November 04, 2017

Was Jesus Married?

A Coptic Script

A very small fragment of papyrus has been verified as an authentic record of ancient Coptic belief. Scientists have extensively tested the papyrus as well as the ink used to inscribe the badly aged fragment. They have analyzed the handwriting and the grammar of the author. After careful review, it has been concluded the fragment dates back to at least the ninth to sixth century, and may date as far back as the fourth century.

Called by some the "Gospel of Jesus' Wife", the fragment contains eight mostly legible lines on the front and six barely readable lines on the back. Harvard Divinity School professor Karen L. King emphasized the fragment does not confirm that Jesus was married. Rather, it suggests early Egyptian Coptic Christians believed Jesus was married.

Written in the Coptic language, the text affirms that women who are mothers and wives can be Disciples of Christ. The words on the front of the fragment appear to record a conversation between Jesus and his disciples. The fourth line of the text says, "Jesus said to them, my wife." Line 5 says "... she will be able to be my disciple," while the line before the "wife" quote has Jesus saying "Mary is worthy of it" and line 7 says, “As for me, I dwell with her in order to ..."

Cultural Influences

In order to determine the probability of whether or not Jesus was ever married, we need to evaluate his activity within the cultural norms that would have influenced his life. This was a culture bound by long standing traditions and social rules. Peer pressure was a strong motivation for personal decisions, and none were stronger than those which guided personal attitudes about family, social behavior, and religion. We may be critical of the superstition and reliance on ancient law that governed social activity, but they were non-the-less the basis for personal behavior.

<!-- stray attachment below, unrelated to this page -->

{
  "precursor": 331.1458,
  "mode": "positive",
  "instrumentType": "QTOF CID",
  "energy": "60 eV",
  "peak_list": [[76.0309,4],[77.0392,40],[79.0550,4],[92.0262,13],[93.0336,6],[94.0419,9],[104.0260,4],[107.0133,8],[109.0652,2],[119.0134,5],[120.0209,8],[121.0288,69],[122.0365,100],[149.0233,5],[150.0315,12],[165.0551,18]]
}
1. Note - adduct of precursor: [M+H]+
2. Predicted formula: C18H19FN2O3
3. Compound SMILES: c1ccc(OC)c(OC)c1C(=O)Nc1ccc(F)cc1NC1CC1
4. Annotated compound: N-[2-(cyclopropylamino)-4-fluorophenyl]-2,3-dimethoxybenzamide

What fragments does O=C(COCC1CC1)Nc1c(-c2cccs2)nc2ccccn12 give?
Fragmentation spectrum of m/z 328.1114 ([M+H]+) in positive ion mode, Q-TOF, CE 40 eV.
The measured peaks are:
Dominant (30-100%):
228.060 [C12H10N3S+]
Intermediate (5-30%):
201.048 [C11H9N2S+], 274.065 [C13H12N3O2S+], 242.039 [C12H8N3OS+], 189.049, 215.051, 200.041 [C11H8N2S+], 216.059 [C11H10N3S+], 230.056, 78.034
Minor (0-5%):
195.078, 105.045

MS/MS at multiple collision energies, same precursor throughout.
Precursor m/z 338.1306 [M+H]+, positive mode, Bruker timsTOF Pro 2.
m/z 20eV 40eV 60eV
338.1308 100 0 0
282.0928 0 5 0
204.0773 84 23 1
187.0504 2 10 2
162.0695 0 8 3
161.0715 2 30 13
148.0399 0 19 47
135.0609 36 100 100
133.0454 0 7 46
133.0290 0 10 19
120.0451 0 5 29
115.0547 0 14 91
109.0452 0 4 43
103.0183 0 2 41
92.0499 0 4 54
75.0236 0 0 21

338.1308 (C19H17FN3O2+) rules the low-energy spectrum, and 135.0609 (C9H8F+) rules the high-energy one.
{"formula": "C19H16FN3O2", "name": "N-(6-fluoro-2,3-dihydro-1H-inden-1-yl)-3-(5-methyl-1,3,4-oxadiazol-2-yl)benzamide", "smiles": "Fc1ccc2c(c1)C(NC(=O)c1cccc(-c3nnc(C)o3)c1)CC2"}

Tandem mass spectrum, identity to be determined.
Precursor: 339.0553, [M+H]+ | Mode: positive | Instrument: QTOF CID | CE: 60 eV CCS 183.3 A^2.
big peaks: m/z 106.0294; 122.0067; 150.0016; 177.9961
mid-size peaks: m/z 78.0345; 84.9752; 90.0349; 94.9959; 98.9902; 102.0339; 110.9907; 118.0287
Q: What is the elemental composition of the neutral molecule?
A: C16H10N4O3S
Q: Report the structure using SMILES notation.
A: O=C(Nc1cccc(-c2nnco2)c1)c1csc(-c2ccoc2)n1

The Gospel of Mark, which was written more than 15 years after Christ’s crucifixion, does not mention his wife. Neither do the later Gospels of Matthew, Luke or John. Many have chosen to believe this omission proves Jesus was never married. We must remember, however, the four Gospels were written ~ 15 – ~ 80 years after the death and resurrection of Jesus Christ. If the Gospels fail to mention any marriage, this omission does not necessarily prove Jesus was never married. The Gospels focus on Jesus the man and Jesus the son of God. They celebrate his birth, ministry, and resurrection.

With these thoughts in mind, let us examine the options.

Jesus Was Never Married: Possible

Gospel references to Jesus emphasize the spiritual importance of his birth, his special relationship with God, and his knowledge of Jewish (religious) law and history (even as a 13 year old boy). Jesus is a man (the son of God in human form) who has a direct access to God through prayer. He is on a mission to spread the wisdom of God’s message. It would be easy to envision a youth spent in study and contemplation, followed by a young man’s commitment to celibacy and spiritual growth until he is ready to begin his ministry. For many, this is the pure Jesus, untouched by the rigors of manhood or the sins of sex.

But if we are honest about Jesus the man, particularly at the time he commits himself to a ministry he knows will result in his death, then this scenario fails to explain how he acquired his intense charisma and passion. He didn’t stumble around in a spiritual fog for 18 years (from age 13 to 31). Here was a man with spiritual credibility, intellectual focus, and strong emotional conviction. Jesus was a man on a mission whose charisma and warmth captivated those who knew him.

So; how and why did Jesus develop his passion and counter-culture theology?

Marriage as a Young Man: Likely